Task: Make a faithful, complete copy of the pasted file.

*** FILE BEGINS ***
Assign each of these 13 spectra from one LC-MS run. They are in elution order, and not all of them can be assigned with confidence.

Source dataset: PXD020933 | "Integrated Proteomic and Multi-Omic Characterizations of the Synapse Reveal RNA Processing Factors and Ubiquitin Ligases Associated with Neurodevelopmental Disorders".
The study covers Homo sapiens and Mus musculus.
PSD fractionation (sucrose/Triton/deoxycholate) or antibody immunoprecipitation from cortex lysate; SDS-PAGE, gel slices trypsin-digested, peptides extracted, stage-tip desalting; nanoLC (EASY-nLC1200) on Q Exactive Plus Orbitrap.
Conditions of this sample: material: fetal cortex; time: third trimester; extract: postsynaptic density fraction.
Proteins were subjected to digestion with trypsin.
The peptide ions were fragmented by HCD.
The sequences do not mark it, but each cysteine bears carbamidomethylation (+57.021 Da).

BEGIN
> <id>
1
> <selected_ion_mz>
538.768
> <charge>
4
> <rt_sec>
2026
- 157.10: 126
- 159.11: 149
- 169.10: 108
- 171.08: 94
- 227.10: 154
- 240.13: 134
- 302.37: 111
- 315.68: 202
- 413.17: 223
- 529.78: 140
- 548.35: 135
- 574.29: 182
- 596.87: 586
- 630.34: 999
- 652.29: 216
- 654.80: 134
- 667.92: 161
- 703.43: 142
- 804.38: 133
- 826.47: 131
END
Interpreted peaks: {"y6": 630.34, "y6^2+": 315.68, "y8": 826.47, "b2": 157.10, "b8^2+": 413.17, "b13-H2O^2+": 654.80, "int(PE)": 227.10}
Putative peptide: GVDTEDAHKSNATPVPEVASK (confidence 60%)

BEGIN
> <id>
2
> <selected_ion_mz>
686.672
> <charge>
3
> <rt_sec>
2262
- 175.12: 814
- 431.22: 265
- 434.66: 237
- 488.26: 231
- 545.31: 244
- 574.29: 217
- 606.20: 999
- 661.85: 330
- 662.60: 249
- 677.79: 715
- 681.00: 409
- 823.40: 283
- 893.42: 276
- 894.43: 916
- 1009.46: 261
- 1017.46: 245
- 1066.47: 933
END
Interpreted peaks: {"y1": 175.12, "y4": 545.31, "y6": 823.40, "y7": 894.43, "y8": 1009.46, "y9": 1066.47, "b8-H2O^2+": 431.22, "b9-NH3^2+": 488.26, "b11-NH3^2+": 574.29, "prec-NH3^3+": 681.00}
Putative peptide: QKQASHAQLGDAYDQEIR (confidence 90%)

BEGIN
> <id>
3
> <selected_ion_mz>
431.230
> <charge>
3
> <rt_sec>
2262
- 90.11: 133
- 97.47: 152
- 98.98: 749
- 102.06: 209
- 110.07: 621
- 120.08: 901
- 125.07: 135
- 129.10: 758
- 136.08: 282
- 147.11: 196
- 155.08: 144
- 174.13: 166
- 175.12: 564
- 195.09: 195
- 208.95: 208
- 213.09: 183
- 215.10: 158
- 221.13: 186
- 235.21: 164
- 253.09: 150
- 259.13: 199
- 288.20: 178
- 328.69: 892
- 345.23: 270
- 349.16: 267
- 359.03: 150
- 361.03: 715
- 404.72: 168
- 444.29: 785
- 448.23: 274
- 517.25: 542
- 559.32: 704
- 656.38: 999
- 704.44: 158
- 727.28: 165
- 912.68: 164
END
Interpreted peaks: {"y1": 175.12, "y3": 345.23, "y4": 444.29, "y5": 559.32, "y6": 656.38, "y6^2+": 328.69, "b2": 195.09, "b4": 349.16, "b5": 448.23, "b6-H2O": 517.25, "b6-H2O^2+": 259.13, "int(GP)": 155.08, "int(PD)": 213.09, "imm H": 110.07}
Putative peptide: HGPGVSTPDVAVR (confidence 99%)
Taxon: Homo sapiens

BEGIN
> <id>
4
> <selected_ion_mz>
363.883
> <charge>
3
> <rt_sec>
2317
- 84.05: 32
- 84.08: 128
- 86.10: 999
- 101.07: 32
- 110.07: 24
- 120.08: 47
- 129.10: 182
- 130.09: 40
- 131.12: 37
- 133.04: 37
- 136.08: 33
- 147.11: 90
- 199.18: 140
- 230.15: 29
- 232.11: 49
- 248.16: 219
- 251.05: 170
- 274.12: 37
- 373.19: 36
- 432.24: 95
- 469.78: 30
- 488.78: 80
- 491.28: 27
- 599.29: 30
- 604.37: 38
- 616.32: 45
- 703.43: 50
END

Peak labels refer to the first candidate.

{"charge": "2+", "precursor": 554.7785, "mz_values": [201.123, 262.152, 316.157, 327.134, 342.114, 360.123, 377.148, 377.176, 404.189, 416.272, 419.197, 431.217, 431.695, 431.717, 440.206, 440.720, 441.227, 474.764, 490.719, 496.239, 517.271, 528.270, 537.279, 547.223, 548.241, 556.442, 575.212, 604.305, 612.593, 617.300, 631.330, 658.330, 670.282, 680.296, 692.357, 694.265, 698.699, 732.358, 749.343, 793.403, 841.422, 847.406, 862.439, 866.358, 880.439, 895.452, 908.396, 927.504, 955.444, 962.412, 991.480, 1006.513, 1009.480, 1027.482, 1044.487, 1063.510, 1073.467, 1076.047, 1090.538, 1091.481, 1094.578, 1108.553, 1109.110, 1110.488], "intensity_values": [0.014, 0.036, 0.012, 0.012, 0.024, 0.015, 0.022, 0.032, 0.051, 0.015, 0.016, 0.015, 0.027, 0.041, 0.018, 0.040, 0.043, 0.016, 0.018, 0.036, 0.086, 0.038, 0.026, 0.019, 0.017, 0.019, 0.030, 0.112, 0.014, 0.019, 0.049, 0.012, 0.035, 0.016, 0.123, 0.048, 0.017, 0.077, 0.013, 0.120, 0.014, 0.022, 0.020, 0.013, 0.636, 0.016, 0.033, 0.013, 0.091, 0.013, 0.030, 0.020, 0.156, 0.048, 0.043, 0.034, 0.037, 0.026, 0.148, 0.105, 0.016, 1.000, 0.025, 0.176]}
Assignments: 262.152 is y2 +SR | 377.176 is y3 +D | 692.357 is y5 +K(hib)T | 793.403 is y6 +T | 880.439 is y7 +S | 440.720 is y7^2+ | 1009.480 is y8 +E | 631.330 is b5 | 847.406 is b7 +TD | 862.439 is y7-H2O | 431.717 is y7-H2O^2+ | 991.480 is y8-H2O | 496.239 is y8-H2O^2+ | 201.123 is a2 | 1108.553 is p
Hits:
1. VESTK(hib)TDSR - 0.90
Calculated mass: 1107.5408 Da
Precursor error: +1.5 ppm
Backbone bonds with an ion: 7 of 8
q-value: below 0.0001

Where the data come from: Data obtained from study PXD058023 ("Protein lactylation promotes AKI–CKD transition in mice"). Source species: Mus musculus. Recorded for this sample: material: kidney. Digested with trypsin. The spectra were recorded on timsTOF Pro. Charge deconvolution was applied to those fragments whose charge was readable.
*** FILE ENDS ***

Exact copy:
Assign each of these 13 spectra from one LC-MS run. They are in elution order, and not all of them can be assigned with confidence.

Source dataset: PXD020933 | "Integrated Proteomic and Multi-Omic Characterizations of the Synapse Reveal RNA Processing Factors and Ubiquitin Ligases Associated with Neurodevelopmental Disorders".
The study covers Homo sapiens and Mus musculus.
PSD fractionation (sucrose/Triton/deoxycholate) or antibody immunoprecipitation from cortex lysate; SDS-PAGE, gel slices trypsin-digested, peptides extracted, stage-tip desalting; nanoLC (EASY-nLC1200) on Q Exactive Plus Orbitrap.
Conditions of this sample: material: fetal cortex; time: third trimester; extract: postsynaptic density fraction.
Proteins were subjected to digestion with trypsin.
The peptide ions were fragmented by HCD.
The sequences do not mark it, but each cysteine bears carbamidomethylation (+57.021 Da).

BEGIN
> <id>
1
> <selected_ion_mz>
538.768
> <charge>
4
> <rt_sec>
2026
- 157.10: 126
- 159.11: 149
- 169.10: 108
- 171.08: 94
- 227.10: 154
- 240.13: 134
- 302.37: 111
- 315.68: 202
- 413.17: 223
- 529.78: 140
- 548.35: 135
- 574.29: 182
- 596.87: 586
- 630.34: 999
- 652.29: 216
- 654.80: 134
- 667.92: 161
- 703.43: 142
- 804.38: 133
- 826.47: 131
END
Interpreted peaks: {"y6": 630.34, "y6^2+": 315.68, "y8": 826.47, "b2": 157.10, "b8^2+": 413.17, "b13-H2O^2+": 654.80, "int(PE)": 227.10}
Putative peptide: GVDTEDAHKSNATPVPEVASK (confidence 60%)

BEGIN
> <id>
2
> <selected_ion_mz>
686.672
> <charge>
3
> <rt_sec>
2262
- 175.12: 814
- 431.22: 265
- 434.66: 237
- 488.26: 231
- 545.31: 244
- 574.29: 217
- 606.20: 999
- 661.85: 330
- 662.60: 249
- 677.79: 715
- 681.00: 409
- 823.40: 283
- 893.42: 276
- 894.43: 916
- 1009.46: 261
- 1017.46: 245
- 1066.47: 933
END
Interpreted peaks: {"y1": 175.12, "y4": 545.31, "y6": 823.40, "y7": 894.43, "y8": 1009.46, "y9": 1066.47, "b8-H2O^2+": 431.22, "b9-NH3^2+": 488.26, "b11-NH3^2+": 574.29, "prec-NH3^3+": 681.00}
Putative peptide: QKQASHAQLGDAYDQEIR (confidence 90%)

BEGIN
> <id>
3
> <selected_ion_mz>
431.230
> <charge>
3
> <rt_sec>
2262
- 90.11: 133
- 97.47: 152
- 98.98: 749
- 102.06: 209
- 110.07: 621
- 120.08: 901
- 125.07: 135
- 129.10: 758
- 136.08: 282
- 147.11: 196
- 155.08: 144
- 174.13: 166
- 175.12: 564
- 195.09: 195
- 208.95: 208
- 213.09: 183
- 215.10: 158
- 221.13: 186
- 235.21: 164
- 253.09: 150
- 259.13: 199
- 288.20: 178
- 328.69: 892
- 345.23: 270
- 349.16: 267
- 359.03: 150
- 361.03: 715
- 404.72: 168
- 444.29: 785
- 448.23: 274
- 517.25: 542
- 559.32: 704
- 656.38: 999
- 704.44: 158
- 727.28: 165
- 912.68: 164
END
Interpreted peaks: {"y1": 175.12, "y3": 345.23, "y4": 444.29, "y5": 559.32, "y6": 656.38, "y6^2+": 328.69, "b2": 195.09, "b4": 349.16, "b5": 448.23, "b6-H2O": 517.25, "b6-H2O^2+": 259.13, "int(GP)": 155.08, "int(PD)": 213.09, "imm H": 110.07}
Putative peptide: HGPGVSTPDVAVR (confidence 99%)
Taxon: Homo sapiens

BEGIN
> <id>
4
> <selected_ion_mz>
363.883
> <charge>
3
> <rt_sec>
2317
- 84.05: 32
- 84.08: 128
- 86.10: 999
- 101.07: 32
- 110.07: 24
- 120.08: 47
- 129.10: 182
- 130.09: 40
- 131.12: 37
- 133.04: 37
- 136.08: 33
- 147.11: 90
- 199.18: 140
- 230.15: 29
- 232.11: 49
- 248.16: 219
- 251.05: 170
- 274.12: 37
- 373.19: 36
- 432.24: 95
- 469.78: 30
- 488.78: 80
- 491.28: 27
- 599.29: 30
- 604.37: 38
- 616.32: 45
- 703.43: 50
END

Peak labels refer to the first candidate.

{"charge": "2+", "precursor": 554.7785, "mz_values": [201.123, 262.152, 316.157, 327.134, 342.114, 360.123, 377.148, 377.176, 404.189, 416.272, 419.197, 431.217, 431.695, 431.717, 440.206, 440.720, 441.227, 474.764, 490.719, 496.239, 517.271, 528.270, 537.279, 547.223, 548.241, 556.442, 575.212, 604.305, 612.593, 617.300, 631.330, 658.330, 670.282, 680.296, 692.357, 694.265, 698.699, 732.358, 749.343, 793.403, 841.422, 847.406, 862.439, 866.358, 880.439, 895.452, 908.396, 927.504, 955.444, 962.412, 991.480, 1006.513, 1009.480, 1027.482, 1044.487, 1063.510, 1073.467, 1076.047, 1090.538, 1091.481, 1094.578, 1108.553, 1109.110, 1110.488], "intensity_values": [0.014, 0.036, 0.012, 0.012, 0.024, 0.015, 0.022, 0.032, 0.051, 0.015, 0.016, 0.015, 0.027, 0.041, 0.018, 0.040, 0.043, 0.016, 0.018, 0.036, 0.086, 0.038, 0.026, 0.019, 0.017, 0.019, 0.030, 0.112, 0.014, 0.019, 0.049, 0.012, 0.035, 0.016, 0.123, 0.048, 0.017, 0.077, 0.013, 0.120, 0.014, 0.022, 0.020, 0.013, 0.636, 0.016, 0.033, 0.013, 0.091, 0.013, 0.030, 0.020, 0.156, 0.048, 0.043, 0.034, 0.037, 0.026, 0.148, 0.105, 0.016, 1.000, 0.025, 0.176]}
Assignments: 262.152 is y2 +SR | 377.176 is y3 +D | 692.357 is y5 +K(hib)T | 793.403 is y6 +T | 880.439 is y7 +S | 440.720 is y7^2+ | 1009.480 is y8 +E | 631.330 is b5 | 847.406 is b7 +TD | 862.439 is y7-H2O | 431.717 is y7-H2O^2+ | 991.480 is y8-H2O | 496.239 is y8-H2O^2+ | 201.123 is a2 | 1108.553 is p
Hits:
1. VESTK(hib)TDSR - 0.90
Calculated mass: 1107.5408 Da
Precursor error: +1.5 ppm
Backbone bonds with an ion: 7 of 8
q-value: below 0.0001

Where the data come from: Data obtained from study PXD058023 ("Protein lactylation promotes AKI–CKD transition in mice"). Source species: Mus musculus. Recorded for this sample: material: kidney. Digested with trypsin. The spectra were recorded on timsTOF Pro. Charge deconvolution was applied to those fragments whose charge was readable.